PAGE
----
This runs another YQL select statement when the table gets invoked. It’s fetching a CSV data source from a URL and setting up the column names for each “row” that comes back. The URL that YQL would originally have fetched for this data is already created in the request object, containing the list of symbols expanded into the s parameter, so we just used the @ substitution syntax to add that into the YQL statement.

var quotes = <quotes/>;
var rows=results.results.row;

The next few lines create a new XML object called quotes which will hold our final XML document and gets an XML list to each of the rows that came back from the CSV query.

for each (var row in rows) {

Now we’ll loop over each of those rows (one row per stock symbol).

   for each (var item in row.*) {
    var elname = item.localName();
    var txt = item.text().toString();
    if (txt=="N/A") txt=""; else if (txt=="-") txt=""; else {
      txt = txt.replace(/"/g, '');
    }
    row[elname]=txt;
  }

For each element in that row (note the E4X syntax to get all the elements row.*) we’re going to clean up the XML somewhat. We’ll get rid of “N/A” and “-” text elements and use empty elements instead, as well as remove any quotes in the text.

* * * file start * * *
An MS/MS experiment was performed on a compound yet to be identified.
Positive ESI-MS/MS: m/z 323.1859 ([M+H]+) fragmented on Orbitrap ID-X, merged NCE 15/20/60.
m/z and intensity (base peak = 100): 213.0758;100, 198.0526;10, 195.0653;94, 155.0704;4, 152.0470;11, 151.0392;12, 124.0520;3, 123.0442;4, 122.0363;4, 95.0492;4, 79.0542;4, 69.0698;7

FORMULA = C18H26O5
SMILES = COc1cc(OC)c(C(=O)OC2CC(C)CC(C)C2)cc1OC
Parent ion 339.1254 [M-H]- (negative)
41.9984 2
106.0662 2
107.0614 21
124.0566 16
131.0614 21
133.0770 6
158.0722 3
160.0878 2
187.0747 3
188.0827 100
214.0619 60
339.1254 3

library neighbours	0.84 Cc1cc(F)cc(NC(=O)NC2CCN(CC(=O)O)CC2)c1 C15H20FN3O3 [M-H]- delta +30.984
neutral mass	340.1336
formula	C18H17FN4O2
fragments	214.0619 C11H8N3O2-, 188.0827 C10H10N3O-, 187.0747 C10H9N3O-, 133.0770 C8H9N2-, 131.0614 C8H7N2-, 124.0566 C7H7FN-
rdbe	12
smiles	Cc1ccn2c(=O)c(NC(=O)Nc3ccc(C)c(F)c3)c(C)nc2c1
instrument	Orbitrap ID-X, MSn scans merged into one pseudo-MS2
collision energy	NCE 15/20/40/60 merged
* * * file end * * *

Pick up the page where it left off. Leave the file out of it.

quotes.quote += <quote symbol={row.Symbol.text().toString()}>{row.*}</quote>;
}

Finally in the main loop we’ll append a new quote element to our root XML quotes element that contains the reformatted XML elements, and an attribute called symbol

response.object = quotes;

Last of all we set the response object to the document we’ve just created in the loop.

We’ve already added the table to the github open data table repository, so you can try this table out in the YQL console just by including the community tables. And now its in YQL, you can sort, filter, project and join on any of this data that comes back! For example, you can pull out only a few fields and sort the quotes by who has the biggest gain.